“Even one year after the referendum, the ABC could not restrain itself. In a television news item about separate functions held in Sydney by Australians for Constitutional Monarchy and the Australian Republican Movement in November 2000 to mark the first anniversary of the referendum, the voice-over commentary by the ABC news reader told viewers that the republic would continue to be an issue 'because most Australians still wanted independence.'

Sir David adds "What was that about ABC bias?” 



The media in any future campaign
 

So how will the media behave in any future plebiscite or referendum? Will they behave ethically?

Sir David Smith doubts that they will lift their performance. If they do not, they will serioulsy risk the one valuable possession they have - their credibility.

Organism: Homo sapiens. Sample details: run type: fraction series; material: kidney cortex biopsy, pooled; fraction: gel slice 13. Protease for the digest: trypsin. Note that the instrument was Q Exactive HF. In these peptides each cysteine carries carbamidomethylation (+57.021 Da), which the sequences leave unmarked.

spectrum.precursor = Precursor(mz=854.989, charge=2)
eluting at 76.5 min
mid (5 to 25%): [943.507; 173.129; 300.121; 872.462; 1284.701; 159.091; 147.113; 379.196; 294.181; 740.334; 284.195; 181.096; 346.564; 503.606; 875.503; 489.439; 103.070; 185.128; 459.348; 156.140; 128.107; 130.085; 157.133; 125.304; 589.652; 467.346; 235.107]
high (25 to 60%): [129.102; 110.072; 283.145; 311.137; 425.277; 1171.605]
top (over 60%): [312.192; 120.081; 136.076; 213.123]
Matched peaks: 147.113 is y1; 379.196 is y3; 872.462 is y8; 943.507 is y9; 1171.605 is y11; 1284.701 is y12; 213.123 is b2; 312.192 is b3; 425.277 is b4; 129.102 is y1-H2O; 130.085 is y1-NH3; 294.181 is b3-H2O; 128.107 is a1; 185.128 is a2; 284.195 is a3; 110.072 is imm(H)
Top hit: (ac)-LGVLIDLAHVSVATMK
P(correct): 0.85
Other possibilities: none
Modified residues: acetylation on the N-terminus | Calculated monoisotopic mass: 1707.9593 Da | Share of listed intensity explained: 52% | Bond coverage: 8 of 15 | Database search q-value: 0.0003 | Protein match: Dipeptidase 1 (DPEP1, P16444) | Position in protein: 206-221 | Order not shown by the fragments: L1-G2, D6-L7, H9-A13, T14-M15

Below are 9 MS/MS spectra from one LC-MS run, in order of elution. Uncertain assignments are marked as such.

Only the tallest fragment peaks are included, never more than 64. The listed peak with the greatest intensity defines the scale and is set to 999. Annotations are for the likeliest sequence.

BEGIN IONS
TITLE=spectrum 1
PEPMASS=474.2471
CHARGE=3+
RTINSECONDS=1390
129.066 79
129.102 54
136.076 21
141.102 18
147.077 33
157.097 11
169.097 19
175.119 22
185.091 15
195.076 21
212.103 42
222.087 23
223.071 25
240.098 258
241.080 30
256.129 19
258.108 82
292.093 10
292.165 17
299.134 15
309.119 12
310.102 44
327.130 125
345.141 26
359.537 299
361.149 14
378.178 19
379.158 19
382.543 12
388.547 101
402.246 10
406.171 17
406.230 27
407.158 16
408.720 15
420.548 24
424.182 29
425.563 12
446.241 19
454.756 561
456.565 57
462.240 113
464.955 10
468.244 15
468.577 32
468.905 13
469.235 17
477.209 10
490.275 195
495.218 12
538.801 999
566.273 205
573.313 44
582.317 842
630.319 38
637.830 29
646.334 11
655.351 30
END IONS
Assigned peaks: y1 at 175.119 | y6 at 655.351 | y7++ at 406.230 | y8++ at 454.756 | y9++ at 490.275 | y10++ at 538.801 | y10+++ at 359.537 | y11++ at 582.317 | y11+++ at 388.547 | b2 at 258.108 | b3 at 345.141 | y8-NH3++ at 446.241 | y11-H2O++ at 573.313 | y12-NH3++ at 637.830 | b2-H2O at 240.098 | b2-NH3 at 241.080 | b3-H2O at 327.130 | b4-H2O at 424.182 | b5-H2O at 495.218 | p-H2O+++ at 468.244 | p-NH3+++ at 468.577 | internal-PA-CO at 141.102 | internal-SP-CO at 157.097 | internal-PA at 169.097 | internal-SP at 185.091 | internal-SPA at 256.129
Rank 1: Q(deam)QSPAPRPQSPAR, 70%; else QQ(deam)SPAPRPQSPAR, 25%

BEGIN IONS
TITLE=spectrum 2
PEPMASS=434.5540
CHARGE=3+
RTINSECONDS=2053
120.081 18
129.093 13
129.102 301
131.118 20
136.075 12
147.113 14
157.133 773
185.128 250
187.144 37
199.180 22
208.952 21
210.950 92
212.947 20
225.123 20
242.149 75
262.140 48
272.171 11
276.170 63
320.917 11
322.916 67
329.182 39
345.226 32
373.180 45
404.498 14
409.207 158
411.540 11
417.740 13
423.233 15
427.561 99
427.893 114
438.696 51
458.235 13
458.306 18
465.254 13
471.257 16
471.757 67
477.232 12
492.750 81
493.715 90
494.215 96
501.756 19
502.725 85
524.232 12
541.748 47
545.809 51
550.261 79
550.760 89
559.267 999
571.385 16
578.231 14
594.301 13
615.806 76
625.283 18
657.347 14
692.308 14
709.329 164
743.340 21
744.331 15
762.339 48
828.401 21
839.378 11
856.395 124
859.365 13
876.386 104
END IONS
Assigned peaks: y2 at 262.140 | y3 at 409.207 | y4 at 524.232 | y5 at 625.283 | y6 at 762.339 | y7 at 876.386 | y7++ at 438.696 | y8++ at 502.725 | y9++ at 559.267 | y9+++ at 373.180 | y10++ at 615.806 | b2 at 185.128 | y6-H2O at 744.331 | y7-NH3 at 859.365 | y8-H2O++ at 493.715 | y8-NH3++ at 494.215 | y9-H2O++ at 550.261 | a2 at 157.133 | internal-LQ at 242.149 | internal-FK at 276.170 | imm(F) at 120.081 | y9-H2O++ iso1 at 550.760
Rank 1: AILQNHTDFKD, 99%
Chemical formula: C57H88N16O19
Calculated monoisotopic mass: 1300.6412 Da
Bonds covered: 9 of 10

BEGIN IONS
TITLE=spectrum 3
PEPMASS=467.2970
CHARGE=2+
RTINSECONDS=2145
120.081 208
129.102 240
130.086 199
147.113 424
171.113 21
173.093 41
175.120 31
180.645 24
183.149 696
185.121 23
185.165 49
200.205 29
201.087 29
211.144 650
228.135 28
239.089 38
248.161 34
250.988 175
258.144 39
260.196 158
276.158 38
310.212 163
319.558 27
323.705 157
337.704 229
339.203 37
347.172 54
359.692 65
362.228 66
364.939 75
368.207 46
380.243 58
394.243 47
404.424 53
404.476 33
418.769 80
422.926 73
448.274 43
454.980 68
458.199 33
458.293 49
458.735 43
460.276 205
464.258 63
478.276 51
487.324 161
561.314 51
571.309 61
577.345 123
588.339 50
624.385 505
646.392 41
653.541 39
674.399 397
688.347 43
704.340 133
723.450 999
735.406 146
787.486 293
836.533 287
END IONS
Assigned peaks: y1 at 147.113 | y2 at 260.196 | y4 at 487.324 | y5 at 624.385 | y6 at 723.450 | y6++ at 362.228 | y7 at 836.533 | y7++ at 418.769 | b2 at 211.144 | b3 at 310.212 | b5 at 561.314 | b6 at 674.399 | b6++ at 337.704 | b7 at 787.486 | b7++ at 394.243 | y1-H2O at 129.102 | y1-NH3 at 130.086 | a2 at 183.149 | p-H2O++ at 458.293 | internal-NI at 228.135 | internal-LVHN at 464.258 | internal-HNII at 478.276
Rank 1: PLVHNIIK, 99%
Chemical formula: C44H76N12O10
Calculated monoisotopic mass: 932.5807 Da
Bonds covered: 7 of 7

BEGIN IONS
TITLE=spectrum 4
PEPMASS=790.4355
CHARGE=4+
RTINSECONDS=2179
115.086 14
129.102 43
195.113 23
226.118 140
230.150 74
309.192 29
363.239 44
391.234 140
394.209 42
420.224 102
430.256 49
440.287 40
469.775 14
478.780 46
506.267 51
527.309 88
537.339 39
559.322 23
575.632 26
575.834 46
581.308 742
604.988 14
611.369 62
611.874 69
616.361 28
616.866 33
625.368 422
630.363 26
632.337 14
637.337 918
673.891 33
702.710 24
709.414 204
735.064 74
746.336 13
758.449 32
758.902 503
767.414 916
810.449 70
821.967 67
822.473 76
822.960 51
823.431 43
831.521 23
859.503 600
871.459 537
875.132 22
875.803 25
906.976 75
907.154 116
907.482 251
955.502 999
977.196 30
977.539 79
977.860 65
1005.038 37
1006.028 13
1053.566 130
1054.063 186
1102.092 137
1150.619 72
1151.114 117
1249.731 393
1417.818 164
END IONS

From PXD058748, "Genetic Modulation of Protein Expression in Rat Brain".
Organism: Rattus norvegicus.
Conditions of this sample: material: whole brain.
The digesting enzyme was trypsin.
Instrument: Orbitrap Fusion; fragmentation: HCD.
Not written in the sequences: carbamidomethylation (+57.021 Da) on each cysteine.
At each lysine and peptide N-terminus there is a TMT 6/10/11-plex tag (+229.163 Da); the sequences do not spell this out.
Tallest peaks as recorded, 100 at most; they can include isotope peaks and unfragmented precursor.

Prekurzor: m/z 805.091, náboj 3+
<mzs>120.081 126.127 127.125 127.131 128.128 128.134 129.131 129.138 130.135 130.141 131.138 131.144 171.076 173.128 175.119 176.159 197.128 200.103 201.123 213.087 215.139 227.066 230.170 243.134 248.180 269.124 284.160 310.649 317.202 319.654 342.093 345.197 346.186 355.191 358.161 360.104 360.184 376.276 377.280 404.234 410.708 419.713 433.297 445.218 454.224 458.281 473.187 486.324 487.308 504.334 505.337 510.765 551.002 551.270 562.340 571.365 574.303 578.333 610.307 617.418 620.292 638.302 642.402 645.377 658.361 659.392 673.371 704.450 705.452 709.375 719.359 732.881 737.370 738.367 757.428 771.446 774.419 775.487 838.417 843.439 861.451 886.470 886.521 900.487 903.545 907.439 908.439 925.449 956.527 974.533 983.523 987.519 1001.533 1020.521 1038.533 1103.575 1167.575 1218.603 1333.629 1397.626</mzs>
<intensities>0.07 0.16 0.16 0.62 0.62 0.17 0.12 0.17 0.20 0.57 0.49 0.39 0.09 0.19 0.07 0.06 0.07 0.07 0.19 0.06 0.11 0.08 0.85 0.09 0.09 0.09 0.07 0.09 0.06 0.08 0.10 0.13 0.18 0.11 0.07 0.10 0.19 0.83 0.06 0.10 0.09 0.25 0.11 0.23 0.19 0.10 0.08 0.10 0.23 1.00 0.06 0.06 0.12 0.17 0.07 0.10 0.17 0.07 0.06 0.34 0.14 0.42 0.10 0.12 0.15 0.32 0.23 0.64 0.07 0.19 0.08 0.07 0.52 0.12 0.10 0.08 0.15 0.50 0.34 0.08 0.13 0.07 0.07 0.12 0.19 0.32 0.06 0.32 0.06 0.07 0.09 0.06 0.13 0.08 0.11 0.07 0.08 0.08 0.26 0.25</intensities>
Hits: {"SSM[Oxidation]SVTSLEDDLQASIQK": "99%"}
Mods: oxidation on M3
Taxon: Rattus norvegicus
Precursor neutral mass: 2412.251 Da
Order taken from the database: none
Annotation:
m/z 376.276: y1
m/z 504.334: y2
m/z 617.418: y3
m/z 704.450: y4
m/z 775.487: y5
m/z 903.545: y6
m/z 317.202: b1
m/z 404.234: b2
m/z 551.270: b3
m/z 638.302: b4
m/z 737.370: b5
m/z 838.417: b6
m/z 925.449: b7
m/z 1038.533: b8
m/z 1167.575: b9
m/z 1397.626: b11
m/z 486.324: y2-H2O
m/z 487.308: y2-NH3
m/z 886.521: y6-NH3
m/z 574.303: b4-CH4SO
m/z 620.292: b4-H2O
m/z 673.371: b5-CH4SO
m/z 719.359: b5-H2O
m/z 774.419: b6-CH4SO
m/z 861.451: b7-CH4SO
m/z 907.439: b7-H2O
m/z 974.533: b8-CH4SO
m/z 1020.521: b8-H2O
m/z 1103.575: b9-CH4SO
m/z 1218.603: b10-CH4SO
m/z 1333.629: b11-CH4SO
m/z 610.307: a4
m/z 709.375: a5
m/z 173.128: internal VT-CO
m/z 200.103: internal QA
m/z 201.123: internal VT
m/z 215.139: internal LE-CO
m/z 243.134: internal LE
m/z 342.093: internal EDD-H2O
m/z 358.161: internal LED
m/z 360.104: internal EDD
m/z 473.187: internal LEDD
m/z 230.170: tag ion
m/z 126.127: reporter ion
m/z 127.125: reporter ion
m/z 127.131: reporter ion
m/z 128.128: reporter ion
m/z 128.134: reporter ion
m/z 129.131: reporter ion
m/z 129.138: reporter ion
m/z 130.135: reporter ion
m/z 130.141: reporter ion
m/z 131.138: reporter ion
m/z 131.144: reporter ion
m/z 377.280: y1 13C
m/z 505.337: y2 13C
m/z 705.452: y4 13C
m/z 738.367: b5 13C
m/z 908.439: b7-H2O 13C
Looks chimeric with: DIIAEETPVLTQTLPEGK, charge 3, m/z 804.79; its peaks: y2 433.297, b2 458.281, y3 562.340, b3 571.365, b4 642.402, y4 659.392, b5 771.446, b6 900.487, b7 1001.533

There is a concern among journalists as to the future of quality journalism, and that is justified. The closing of The Bulletin and the running down of current affairs progammes on the Nine network  reminded journlists that these had existed only because of the indulgence of the late Kerry Packer.

The Australian only exists because its creator, Rupert Murdoch was - and perhaps still is - willing to subsidise it. The last thing journalist and editors should do is to jeopardise the standing of their outlets by indulging in shame faced bias in something as important as a proposal to change the bases of our constitutional system.

And journalists and editors must understand that the power of the mainline media has been diluted.Well before the mainline media were already losing their monopoly with the advent of talk back radio, which they had seriously underrated.

Since the 1999 campaign, the internet provides a way in which a voice minimised and suppressed by the mainline media can go behind the media filters and reach a large and increasing audience. 

Another factor will be the model presented in any future referendum.